Fri, Jul 20, 2007 - Page 2 News List

EPA accused of `stalling tactics' during protest

FED UP An Environmental Impact Assessment Committee member and other former members claimed important cases are intentionally ignored

By Angelica Oung  /  STAFF REPORTER

Anti-Supermen express their anger at the Environmental Protection Agency yesterday to protest what they said was the Environmental Impact Assessment Committee's reluctance to tackle tough cases.


Alleging the Environmental Protection Agency (EPA) deliberately kept important cases off the Environmental Impact Assessment Committee's (EIAC) agenda, a member of the committee protested outside the agency yesterday rather than attend the committee's last meeting.

Gloria Hsu (徐光蓉), Taiwan Environmental Protection Union chairwoman, said the EPA's "stalling tactics" means that environmental damaging construction projects likely to be rejected by committee could be approved by the next committee, whose members have yet to be convened.

Each EIAC has a two-year tenure, after which a new committee is selected by the head of the EPA.

"What is the point of attending the meeting?" Hsu said.

"Only five insignificant cases are discussed while many important cases that should have been brought before the committee languished," she said.

She was joined by former committee member Thomas Chan (詹順貴) and a crowd of protesters. Chan resigned from the committee last month in protest.

Both Hsu and Chan tied pieces of red fabric bearing the words "Environmental assessment is already dead," around their forehead.

Hsu accused the EPA of avoiding placing cases such as Formosa Plastic Groups' steelworks, the conjunctive utilization plan of Surface water and groundwater in the Chuoshui River alluvial fan and others before the current committee.

"They want to drag these cases out so that they will not go before this committee," Hsu said.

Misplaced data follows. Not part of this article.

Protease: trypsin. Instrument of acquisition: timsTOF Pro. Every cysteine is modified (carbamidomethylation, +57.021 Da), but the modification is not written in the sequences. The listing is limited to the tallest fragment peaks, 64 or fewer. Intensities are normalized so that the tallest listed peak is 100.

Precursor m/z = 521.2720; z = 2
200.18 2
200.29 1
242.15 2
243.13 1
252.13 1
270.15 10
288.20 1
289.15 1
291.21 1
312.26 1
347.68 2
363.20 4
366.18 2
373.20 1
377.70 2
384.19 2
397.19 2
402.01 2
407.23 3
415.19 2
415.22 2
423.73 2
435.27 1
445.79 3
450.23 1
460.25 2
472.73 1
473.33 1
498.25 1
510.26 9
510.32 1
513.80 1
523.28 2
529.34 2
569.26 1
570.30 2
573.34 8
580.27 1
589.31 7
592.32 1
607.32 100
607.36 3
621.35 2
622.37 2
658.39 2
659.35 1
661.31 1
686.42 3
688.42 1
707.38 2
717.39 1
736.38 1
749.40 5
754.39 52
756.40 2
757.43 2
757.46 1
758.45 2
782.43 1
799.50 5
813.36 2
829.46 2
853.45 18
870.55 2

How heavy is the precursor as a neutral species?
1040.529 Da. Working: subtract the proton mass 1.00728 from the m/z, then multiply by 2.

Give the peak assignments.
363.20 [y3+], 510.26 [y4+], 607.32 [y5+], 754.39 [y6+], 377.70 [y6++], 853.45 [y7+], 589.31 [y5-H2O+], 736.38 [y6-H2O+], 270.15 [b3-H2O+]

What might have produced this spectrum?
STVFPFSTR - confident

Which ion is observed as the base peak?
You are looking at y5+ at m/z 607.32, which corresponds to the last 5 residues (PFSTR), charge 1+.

"I heard that our committee has been dubbed `the obstacle committee,'" he said.

"Are they delaying important cases from coming before the committee until it reconvenes with more business-friendly members?" Hsu said, "Why else are the keeping important cases from being heard?"

Also at the protest was the secretary-general of the TEPU, Ho Tsung-hsun (何宗勳).

"The EPA is derelict in its duty to protect the environment in Taiwan," Ho said, describing the agency as a "soft-legged shrimp" in the case of the sixth naphtha plant.

The agency previously meted out fines in March that was subsequently revoked by the Executive Yuan, Ho said.

At yesterday's press conference, EPA Deputy Director Chang Tzi-chin (張子敬) said the tenure of the current committee was about to end, meaning that there would not be enough time for the case of the sixth naphtha plant to come before it. However, Chang said the new limits will not necessarily be the 351,000 ton limit approved by the Industrial Development Bureau of the Ministry of Economic Affairs.

"It is up to the new committee, yet to be convened, to decide what the upper limit of water use could be for the sixth naphtha plant," Chang said.

Although fellow committee member Robin Winkler did not join Hsu's protest and attended the yesterday's meeting, he did offer a show of solidarity.

Coming down from the 13th floor where the meeting took place, Winkler ripped up a copy of the Basic Environmental Act (環境基本法) and shouted "Environmental assessment is dead."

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